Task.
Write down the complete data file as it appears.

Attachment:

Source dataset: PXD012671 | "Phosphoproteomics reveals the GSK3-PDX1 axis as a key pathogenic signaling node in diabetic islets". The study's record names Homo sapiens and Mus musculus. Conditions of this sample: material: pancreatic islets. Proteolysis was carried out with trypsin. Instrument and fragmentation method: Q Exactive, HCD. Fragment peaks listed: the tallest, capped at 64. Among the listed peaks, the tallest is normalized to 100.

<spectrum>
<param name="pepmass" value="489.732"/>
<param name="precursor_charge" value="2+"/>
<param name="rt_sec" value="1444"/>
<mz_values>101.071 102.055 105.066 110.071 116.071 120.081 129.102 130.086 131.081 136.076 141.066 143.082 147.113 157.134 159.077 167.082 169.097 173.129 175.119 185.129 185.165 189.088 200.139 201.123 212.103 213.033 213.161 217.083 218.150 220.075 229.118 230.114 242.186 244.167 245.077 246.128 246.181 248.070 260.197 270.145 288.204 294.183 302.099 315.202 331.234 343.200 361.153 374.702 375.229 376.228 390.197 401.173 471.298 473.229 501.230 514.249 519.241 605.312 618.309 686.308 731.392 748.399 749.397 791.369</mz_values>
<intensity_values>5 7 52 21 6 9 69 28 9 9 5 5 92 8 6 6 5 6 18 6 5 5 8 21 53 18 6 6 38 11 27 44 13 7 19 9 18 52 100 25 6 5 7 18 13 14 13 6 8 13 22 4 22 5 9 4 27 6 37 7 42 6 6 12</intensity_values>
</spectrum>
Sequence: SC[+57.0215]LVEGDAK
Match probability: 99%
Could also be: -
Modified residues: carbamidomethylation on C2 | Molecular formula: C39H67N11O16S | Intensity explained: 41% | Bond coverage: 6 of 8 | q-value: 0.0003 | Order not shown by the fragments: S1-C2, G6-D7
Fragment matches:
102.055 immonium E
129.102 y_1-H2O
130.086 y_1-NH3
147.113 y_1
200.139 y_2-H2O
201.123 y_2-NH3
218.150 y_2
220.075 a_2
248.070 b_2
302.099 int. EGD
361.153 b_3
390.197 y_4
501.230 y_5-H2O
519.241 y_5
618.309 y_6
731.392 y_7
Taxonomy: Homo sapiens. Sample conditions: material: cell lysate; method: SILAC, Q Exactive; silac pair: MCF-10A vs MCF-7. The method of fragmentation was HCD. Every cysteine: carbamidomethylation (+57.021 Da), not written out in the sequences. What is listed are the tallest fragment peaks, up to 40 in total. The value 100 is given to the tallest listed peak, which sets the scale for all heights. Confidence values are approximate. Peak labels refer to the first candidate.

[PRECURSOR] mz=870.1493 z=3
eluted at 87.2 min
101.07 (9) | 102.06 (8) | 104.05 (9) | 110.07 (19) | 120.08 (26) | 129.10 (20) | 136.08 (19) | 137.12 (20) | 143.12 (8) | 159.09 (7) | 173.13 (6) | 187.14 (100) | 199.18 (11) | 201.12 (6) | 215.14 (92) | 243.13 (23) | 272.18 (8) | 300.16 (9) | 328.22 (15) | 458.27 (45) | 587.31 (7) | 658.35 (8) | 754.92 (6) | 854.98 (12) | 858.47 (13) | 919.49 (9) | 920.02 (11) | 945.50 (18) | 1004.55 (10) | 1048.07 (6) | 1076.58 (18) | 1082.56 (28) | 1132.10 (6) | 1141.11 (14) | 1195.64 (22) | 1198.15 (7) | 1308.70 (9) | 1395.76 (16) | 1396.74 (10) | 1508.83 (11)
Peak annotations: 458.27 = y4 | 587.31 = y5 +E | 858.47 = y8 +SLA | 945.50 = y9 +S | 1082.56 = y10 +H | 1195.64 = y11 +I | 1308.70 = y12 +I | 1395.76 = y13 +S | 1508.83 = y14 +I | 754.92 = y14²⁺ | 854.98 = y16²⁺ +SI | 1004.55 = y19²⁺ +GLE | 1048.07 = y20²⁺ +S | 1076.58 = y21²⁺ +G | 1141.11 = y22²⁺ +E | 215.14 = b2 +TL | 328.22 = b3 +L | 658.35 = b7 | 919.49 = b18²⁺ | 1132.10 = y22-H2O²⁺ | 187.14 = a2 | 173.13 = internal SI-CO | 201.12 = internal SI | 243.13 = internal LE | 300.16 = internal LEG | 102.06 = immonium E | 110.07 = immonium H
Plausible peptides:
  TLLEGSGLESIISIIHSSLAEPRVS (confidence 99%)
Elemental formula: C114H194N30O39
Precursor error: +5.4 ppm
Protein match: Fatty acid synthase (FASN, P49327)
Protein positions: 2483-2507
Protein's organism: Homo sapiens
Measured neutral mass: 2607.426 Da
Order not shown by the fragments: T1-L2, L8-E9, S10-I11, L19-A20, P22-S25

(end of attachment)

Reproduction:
Source dataset: PXD012671 | "Phosphoproteomics reveals the GSK3-PDX1 axis as a key pathogenic signaling node in diabetic islets". The study's record names Homo sapiens and Mus musculus. Conditions of this sample: material: pancreatic islets. Proteolysis was carried out with trypsin. Instrument and fragmentation method: Q Exactive, HCD. Fragment peaks listed: the tallest, capped at 64. Among the listed peaks, the tallest is normalized to 100.

<spectrum>
<param name="pepmass" value="489.732"/>
<param name="precursor_charge" value="2+"/>
<param name="rt_sec" value="1444"/>
<mz_values>101.071 102.055 105.066 110.071 116.071 120.081 129.102 130.086 131.081 136.076 141.066 143.082 147.113 157.134 159.077 167.082 169.097 173.129 175.119 185.129 185.165 189.088 200.139 201.123 212.103 213.033 213.161 217.083 218.150 220.075 229.118 230.114 242.186 244.167 245.077 246.128 246.181 248.070 260.197 270.145 288.204 294.183 302.099 315.202 331.234 343.200 361.153 374.702 375.229 376.228 390.197 401.173 471.298 473.229 501.230 514.249 519.241 605.312 618.309 686.308 731.392 748.399 749.397 791.369</mz_values>
<intensity_values>5 7 52 21 6 9 69 28 9 9 5 5 92 8 6 6 5 6 18 6 5 5 8 21 53 18 6 6 38 11 27 44 13 7 19 9 18 52 100 25 6 5 7 18 13 14 13 6 8 13 22 4 22 5 9 4 27 6 37 7 42 6 6 12</intensity_values>
</spectrum>
Sequence: SC[+57.0215]LVEGDAK
Match probability: 99%
Could also be: -
Modified residues: carbamidomethylation on C2 | Molecular formula: C39H67N11O16S | Intensity explained: 41% | Bond coverage: 6 of 8 | q-value: 0.0003 | Order not shown by the fragments: S1-C2, G6-D7
Fragment matches:
102.055 immonium E
129.102 y_1-H2O
130.086 y_1-NH3
147.113 y_1
200.139 y_2-H2O
201.123 y_2-NH3
218.150 y_2
220.075 a_2
248.070 b_2
302.099 int. EGD
361.153 b_3
390.197 y_4
501.230 y_5-H2O
519.241 y_5
618.309 y_6
731.392 y_7
Taxonomy: Homo sapiens. Sample conditions: material: cell lysate; method: SILAC, Q Exactive; silac pair: MCF-10A vs MCF-7. The method of fragmentation was HCD. Every cysteine: carbamidomethylation (+57.021 Da), not written out in the sequences. What is listed are the tallest fragment peaks, up to 40 in total. The value 100 is given to the tallest listed peak, which sets the scale for all heights. Confidence values are approximate. Peak labels refer to the first candidate.

[PRECURSOR] mz=870.1493 z=3
eluted at 87.2 min
101.07 (9) | 102.06 (8) | 104.05 (9) | 110.07 (19) | 120.08 (26) | 129.10 (20) | 136.08 (19) | 137.12 (20) | 143.12 (8) | 159.09 (7) | 173.13 (6) | 187.14 (100) | 199.18 (11) | 201.12 (6) | 215.14 (92) | 243.13 (23) | 272.18 (8) | 300.16 (9) | 328.22 (15) | 458.27 (45) | 587.31 (7) | 658.35 (8) | 754.92 (6) | 854.98 (12) | 858.47 (13) | 919.49 (9) | 920.02 (11) | 945.50 (18) | 1004.55 (10) | 1048.07 (6) | 1076.58 (18) | 1082.56 (28) | 1132.10 (6) | 1141.11 (14) | 1195.64 (22) | 1198.15 (7) | 1308.70 (9) | 1395.76 (16) | 1396.74 (10) | 1508.83 (11)
Peak annotations: 458.27 = y4 | 587.31 = y5 +E | 858.47 = y8 +SLA | 945.50 = y9 +S | 1082.56 = y10 +H | 1195.64 = y11 +I | 1308.70 = y12 +I | 1395.76 = y13 +S | 1508.83 = y14 +I | 754.92 = y14²⁺ | 854.98 = y16²⁺ +SI | 1004.55 = y19²⁺ +GLE | 1048.07 = y20²⁺ +S | 1076.58 = y21²⁺ +G | 1141.11 = y22²⁺ +E | 215.14 = b2 +TL | 328.22 = b3 +L | 658.35 = b7 | 919.49 = b18²⁺ | 1132.10 = y22-H2O²⁺ | 187.14 = a2 | 173.13 = internal SI-CO | 201.12 = internal SI | 243.13 = internal LE | 300.16 = internal LEG | 102.06 = immonium E | 110.07 = immonium H
Plausible peptides:
  TLLEGSGLESIISIIHSSLAEPRVS (confidence 99%)
Elemental formula: C114H194N30O39
Precursor error: +5.4 ppm
Protein match: Fatty acid synthase (FASN, P49327)
Protein positions: 2483-2507
Protein's organism: Homo sapiens
Measured neutral mass: 2607.426 Da
Order not shown by the fragments: T1-L2, L8-E9, S10-I11, L19-A20, P22-S25